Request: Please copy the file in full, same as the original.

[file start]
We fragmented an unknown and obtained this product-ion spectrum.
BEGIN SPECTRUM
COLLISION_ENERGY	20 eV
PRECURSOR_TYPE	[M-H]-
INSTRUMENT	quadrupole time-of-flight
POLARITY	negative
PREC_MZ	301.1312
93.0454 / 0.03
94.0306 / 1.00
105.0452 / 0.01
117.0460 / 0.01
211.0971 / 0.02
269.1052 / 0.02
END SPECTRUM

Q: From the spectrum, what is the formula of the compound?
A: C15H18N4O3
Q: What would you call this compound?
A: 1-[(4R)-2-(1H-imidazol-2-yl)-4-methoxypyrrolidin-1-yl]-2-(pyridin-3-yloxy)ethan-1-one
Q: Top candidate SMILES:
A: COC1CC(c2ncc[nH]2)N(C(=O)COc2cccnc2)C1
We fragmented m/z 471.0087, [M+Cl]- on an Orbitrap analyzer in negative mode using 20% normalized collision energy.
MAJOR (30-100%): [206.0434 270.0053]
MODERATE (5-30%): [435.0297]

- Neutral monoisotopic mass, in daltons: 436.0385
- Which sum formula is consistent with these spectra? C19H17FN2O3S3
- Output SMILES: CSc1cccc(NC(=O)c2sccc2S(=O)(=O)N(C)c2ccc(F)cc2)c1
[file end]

We fragmented an unknown and obtained this product-ion spectrum.
BEGIN SPECTRUM
COLLISION_ENERGY	20 eV
PRECURSOR_TYPE	[M-H]-
INSTRUMENT	quadrupole time-of-flight
POLARITY	negative
PREC_MZ	301.1312
93.0454 / 0.03
94.0306 / 1.00
105.0452 / 0.01
117.0460 / 0.01
211.0971 / 0.02
269.1052 / 0.02
END SPECTRUM

Q: From the spectrum, what is the formula of the compound?
A: C15H18N4O3
Q: What would you call this compound?
A: 1-[(4R)-2-(1H-imidazol-2-yl)-4-methoxypyrrolidin-1-yl]-2-(pyridin-3-yloxy)ethan-1-one
Q: Top candidate SMILES:
A: COC1CC(c2ncc[nH]2)N(C(=O)COc2cccnc2)C1
We fragmented m/z 471.0087, [M+Cl]- on an Orbitrap analyzer in negative mode using 20% normalized collision energy.
MAJOR (30-100%): [206.0434 270.0053]
MODERATE (5-30%): [435.0297]

- Neutral monoisotopic mass, in daltons: 436.0385
- Which sum formula is consistent with these spectra? C19H17FN2O3S3
- Output SMILES: CSc1cccc(NC(=O)c2sccc2S(=O)(=O)N(C)c2ccc(F)cc2)c1